Nerves & Playing Too Loudly

Discussion in 'Trumpet Discussion' started by RHSbigbluemarchingband, Nov 20, 2009.

  1. rowuk

    rowuk Moderator Staff Member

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    RHSBBMB,
    just keep RESPECT in your mind and you will solve this. Nerves ARE only an excuse for things like volume. Like I said, cracking a note is a function of your daily condition. Dynamics, tempo and pitch are not. If you already have yourself talked into being a nervous mess, a shrink is your next stop. I just don't buy it. Excuses are CHEAP.
     
  2. Markie

    Markie Forte User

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    The only thing you have to fear, is fear itself. Even if you have to fake it, you're the boss. Always act like you're in control in front of the listening crowd. You can decompress after your performance.
     
  3. Al Innella

    Al Innella Forte User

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    It all comes down to being prepared, missing dynamic markings is the same as missing a flat or sharp marking, nerves and not being prepared are two different things. I've had students get nervous at auditions ,but once they played their first note they settled down and played the whole piece , notes, rhythms, articulations, dynamics , rests , etc.
    Next time make sure you practice everything in the piece,and don't think oh that's not that important I'll get it next time.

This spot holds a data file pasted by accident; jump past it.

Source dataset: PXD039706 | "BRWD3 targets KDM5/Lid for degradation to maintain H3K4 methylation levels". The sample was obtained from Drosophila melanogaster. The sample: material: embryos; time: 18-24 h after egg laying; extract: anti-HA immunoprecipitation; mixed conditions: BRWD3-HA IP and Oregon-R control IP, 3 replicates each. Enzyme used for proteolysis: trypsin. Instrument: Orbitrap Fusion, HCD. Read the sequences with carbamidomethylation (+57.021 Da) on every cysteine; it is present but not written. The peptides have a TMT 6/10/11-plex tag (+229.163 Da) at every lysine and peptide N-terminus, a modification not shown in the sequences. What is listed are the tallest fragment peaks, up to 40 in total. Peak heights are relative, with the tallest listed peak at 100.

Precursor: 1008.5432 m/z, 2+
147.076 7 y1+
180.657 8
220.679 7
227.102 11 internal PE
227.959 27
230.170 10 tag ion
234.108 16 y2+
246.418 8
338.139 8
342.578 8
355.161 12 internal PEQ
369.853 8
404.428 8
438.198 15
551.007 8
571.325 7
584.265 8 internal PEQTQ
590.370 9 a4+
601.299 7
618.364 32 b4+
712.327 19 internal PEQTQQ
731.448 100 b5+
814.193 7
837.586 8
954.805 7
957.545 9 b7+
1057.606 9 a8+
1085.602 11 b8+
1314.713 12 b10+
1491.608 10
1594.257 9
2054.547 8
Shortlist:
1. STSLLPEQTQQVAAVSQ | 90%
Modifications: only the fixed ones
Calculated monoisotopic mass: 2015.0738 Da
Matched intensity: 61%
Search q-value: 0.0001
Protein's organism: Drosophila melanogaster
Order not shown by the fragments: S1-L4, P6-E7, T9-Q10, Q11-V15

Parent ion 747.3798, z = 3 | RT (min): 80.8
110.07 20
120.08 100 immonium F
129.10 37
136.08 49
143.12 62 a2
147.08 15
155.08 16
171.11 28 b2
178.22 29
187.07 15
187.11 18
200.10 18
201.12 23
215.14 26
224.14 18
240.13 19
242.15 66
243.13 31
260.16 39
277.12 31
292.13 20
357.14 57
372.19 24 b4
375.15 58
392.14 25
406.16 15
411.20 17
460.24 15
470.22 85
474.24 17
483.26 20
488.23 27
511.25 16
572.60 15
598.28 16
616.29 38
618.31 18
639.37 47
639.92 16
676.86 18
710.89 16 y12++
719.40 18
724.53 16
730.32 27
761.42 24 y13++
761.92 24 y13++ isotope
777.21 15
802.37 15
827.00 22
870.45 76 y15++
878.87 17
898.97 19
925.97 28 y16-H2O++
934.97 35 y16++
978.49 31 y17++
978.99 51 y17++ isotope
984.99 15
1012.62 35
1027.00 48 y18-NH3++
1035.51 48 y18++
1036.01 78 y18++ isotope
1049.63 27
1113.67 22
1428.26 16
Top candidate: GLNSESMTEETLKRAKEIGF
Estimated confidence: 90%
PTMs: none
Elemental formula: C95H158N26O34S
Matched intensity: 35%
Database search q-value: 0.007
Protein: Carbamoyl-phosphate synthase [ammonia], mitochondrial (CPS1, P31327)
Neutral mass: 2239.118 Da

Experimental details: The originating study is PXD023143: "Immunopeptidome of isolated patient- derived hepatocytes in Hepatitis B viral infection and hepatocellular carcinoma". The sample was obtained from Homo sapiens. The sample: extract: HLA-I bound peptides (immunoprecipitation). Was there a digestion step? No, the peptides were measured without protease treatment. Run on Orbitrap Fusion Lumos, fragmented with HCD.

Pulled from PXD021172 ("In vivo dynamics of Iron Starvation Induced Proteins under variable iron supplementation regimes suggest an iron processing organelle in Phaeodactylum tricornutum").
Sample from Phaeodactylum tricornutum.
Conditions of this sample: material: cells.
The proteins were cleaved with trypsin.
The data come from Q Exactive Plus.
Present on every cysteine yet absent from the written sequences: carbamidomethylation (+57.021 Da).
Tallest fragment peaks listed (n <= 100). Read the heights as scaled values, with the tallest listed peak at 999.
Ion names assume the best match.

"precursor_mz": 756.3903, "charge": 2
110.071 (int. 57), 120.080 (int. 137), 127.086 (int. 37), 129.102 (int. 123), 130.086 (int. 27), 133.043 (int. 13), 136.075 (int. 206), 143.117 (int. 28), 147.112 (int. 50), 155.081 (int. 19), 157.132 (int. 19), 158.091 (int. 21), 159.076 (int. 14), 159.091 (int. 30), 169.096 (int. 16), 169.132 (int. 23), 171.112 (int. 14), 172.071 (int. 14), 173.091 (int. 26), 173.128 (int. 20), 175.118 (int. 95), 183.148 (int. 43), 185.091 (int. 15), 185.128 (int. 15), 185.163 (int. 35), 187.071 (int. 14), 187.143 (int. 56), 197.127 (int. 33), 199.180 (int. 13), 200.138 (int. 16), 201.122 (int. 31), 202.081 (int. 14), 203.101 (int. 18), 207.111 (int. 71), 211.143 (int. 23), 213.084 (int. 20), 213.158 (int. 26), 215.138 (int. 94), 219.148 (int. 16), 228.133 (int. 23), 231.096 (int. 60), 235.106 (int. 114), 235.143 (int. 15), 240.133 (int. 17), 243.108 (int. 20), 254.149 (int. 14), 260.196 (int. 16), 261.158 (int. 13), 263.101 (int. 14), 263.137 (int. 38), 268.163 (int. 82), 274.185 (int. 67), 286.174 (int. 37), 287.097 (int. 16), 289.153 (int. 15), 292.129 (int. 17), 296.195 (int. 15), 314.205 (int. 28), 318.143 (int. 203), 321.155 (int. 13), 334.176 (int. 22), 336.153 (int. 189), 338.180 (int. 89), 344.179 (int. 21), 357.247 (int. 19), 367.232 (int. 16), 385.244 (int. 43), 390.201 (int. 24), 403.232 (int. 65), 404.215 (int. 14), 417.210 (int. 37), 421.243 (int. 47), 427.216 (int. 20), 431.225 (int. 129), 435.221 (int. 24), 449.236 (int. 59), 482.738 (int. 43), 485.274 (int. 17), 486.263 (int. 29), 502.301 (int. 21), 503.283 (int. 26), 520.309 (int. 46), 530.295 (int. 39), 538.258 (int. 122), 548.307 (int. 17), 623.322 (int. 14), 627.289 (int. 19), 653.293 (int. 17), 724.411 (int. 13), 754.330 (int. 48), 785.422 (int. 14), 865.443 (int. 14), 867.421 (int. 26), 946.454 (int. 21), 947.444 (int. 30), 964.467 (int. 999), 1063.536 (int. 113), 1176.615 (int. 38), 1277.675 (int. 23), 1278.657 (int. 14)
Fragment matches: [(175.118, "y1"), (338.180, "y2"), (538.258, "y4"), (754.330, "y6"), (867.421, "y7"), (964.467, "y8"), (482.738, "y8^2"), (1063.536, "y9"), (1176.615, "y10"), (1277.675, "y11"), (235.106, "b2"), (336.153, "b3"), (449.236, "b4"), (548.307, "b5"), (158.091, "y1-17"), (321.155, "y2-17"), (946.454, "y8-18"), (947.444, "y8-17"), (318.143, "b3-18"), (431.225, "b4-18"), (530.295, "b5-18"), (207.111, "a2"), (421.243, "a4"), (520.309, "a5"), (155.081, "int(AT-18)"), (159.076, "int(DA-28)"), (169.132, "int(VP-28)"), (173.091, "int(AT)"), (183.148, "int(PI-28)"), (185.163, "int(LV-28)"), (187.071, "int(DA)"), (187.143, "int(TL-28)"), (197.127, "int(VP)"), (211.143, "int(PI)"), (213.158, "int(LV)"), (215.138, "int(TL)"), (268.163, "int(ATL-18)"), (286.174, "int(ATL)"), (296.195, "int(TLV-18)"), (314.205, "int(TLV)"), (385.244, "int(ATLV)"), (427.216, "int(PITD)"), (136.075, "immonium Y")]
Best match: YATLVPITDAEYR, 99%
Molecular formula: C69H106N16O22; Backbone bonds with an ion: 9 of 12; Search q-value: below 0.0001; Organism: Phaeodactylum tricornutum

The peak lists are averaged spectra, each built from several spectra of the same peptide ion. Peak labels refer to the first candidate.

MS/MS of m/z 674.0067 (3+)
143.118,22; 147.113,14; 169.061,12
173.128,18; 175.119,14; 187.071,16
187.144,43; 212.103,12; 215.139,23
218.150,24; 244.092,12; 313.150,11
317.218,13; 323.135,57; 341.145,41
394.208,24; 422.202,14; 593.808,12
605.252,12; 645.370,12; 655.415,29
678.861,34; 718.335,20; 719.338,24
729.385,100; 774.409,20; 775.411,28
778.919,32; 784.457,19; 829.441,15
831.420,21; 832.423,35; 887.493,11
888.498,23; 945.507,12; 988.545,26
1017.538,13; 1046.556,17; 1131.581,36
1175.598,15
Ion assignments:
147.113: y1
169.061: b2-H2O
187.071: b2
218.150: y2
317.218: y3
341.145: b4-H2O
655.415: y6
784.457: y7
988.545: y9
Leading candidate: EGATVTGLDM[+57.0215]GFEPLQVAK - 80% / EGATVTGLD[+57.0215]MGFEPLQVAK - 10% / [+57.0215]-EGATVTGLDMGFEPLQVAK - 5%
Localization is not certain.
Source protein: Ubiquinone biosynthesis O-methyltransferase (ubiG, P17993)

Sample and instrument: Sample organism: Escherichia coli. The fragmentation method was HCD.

4. Pedal C

    Pedal C Mezzo Forte User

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    It sounds like maybe the adrenaline got to you. Sort of like an athlete who needs to remind themselves not to do too much or try to be a hero at a critical time. It's a bit of a paradox, but if you try to play "better" than you can, it comes out worse. Trust yourself and the way you've prepared. As you do more of these things, you'll learn how to handle them. Preparation and experience go to together, I think, in learning how to play your best in auditions. Also, the longer you play and study music, you'll learn how to prepare at higher and higher levels. Maybe you were as ready as you could be...for now. In a year, you might have the ability to prepare even better.
     
  5. RB-R37297

    RB-R37297 Pianissimo User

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    I don't think it's altogether impossible for pressure and anxiety to be affecting his performance.

    When I'm nervous, I shake. This is amplified by the horn and generally, really sucks. This compounds my problems because now I'm trying to control shaking, which might lead to cracking notes or poor phrasing or things of that nature because I've got a hull breach in the form of the shaking.